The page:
I woke up early because I wanted to be able to write a post here. But, my children have this amazing ability to sense when an adult is alert and therefore, wake up to share their company. If it weren’t so annoying, this infallible instinct would be astounding.
I did finally manage to write an “introductions” post. I’m sure I will change it as time goes on, but for now, if you’d like to know a little more about me, it’s there. Next (when my children allow it) why did I call this blog “Emberings?”
Over the weekend, I finally finished a review of Fertile Ground: A Pilgrimage Through Pregnancy on the Homely Hours. This was one of my favorite books of 2019 and one I wholeheartedly recommend.
One thing that is so lovely about blogging is that my posts showing up on a blogfeed doesn’t depend on me posting more often. For me right now, super frequent (frenetic?) posting on any medium probably means that I’m not being very faithful in my family life.
To end this random assortment of thoughts, I thought I’d share this quotation from Wendell Berry that I have been reflecting on lately.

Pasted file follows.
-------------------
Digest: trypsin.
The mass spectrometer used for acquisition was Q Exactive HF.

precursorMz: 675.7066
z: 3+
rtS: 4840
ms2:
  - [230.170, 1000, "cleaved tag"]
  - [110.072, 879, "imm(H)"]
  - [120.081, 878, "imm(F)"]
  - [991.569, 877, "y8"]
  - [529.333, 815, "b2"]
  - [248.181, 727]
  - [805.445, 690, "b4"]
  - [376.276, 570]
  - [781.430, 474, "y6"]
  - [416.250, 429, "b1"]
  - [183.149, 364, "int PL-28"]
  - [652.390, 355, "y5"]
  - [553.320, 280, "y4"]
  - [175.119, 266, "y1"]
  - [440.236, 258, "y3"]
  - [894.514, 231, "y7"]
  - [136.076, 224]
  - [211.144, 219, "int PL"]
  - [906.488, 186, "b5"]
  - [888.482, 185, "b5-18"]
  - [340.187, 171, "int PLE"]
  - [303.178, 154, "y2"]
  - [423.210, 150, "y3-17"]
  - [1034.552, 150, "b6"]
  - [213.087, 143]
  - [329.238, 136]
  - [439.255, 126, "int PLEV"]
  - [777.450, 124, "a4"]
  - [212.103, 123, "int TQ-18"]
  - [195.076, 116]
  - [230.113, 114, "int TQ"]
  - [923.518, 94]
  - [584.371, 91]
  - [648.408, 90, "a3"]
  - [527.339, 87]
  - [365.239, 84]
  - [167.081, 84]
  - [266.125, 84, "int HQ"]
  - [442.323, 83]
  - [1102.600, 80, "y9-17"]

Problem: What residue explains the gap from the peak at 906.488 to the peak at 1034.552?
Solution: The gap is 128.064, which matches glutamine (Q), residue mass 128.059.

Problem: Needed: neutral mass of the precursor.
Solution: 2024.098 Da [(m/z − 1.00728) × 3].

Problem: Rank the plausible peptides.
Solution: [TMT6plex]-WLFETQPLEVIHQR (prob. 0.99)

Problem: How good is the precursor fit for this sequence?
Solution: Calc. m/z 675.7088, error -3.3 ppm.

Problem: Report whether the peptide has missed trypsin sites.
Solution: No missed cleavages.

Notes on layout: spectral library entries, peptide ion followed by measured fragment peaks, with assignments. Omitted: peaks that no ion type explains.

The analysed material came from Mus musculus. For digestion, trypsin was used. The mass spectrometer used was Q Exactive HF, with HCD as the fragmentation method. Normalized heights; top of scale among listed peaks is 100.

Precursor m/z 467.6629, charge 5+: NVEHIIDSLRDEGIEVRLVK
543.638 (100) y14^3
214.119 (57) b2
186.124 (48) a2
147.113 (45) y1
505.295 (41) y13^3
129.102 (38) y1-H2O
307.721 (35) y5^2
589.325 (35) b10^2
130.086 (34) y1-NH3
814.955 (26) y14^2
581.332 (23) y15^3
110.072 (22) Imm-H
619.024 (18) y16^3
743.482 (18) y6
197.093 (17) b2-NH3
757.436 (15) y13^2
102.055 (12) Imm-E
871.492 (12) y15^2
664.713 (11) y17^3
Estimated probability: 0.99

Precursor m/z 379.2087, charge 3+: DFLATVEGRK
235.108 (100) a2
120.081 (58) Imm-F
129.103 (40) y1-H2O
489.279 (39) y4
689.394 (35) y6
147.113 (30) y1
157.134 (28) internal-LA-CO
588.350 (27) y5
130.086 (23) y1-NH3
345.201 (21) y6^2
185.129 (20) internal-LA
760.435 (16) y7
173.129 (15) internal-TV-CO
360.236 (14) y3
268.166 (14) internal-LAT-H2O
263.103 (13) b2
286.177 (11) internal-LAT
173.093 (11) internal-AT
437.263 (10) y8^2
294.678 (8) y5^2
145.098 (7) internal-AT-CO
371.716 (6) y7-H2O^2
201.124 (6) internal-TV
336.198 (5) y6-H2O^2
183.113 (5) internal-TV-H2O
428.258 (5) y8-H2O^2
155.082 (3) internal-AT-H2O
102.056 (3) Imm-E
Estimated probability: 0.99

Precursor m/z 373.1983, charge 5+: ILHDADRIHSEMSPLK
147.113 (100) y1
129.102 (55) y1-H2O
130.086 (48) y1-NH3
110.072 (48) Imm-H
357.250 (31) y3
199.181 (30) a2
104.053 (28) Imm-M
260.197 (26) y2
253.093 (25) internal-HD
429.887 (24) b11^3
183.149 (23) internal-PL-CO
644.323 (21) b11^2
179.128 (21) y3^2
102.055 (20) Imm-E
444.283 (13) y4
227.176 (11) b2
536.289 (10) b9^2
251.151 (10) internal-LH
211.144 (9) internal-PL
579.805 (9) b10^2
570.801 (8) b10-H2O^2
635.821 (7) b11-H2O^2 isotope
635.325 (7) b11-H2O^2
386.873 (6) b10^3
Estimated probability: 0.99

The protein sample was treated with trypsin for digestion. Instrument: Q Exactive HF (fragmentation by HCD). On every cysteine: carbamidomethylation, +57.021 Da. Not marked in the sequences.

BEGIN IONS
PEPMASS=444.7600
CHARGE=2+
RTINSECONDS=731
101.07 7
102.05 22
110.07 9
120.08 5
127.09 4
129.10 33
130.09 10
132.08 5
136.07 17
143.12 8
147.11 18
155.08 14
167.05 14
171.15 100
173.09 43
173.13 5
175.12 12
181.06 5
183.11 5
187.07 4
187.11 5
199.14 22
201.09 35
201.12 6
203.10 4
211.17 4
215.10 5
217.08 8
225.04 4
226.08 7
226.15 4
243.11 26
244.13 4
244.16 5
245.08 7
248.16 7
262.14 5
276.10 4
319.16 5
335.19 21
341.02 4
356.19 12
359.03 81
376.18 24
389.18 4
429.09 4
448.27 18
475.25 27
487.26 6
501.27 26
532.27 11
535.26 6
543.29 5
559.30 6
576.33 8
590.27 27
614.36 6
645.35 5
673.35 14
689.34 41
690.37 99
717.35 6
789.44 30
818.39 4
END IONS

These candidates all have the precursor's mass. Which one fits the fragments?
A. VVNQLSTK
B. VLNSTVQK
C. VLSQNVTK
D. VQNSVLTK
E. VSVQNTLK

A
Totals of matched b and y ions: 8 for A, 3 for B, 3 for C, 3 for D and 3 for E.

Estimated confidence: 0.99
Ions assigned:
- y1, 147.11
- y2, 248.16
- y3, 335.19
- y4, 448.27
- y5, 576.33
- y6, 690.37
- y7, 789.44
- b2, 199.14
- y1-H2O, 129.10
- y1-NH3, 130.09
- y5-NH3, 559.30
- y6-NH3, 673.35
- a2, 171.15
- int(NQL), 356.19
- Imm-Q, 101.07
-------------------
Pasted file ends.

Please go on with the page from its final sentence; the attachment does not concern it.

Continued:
“Contemporaneity, in the sense of being ‘up with the times,’ is of no value. Wakefulness to experience — as well as to instruction and example — is another matter. What we call the modern world is not necessarily, and not often, the real world, and there is no virtue in being up to date in it. It is a false world, based upon economies and values and desires that are fantastical — a world in which millions of people have lost any idea of the materials, the disciplines, the restraints, and the work necessary to support human life, and have thus become dangerous to their own lives and to the possibility of life. The job now is to get back to that perennial and substantial world in which we really do live, in which the foundations of our life will be visible to us, and in which we can accept our responsibilities again within the conditions of necessity and mystery. In that world all wakeful and responsible people, dead, living, and unborn, are contemporaries. And that is the only contemporaneity worth having.”
Image: I love Carl Larsson. Also, the girl on the left looks just like my daughter.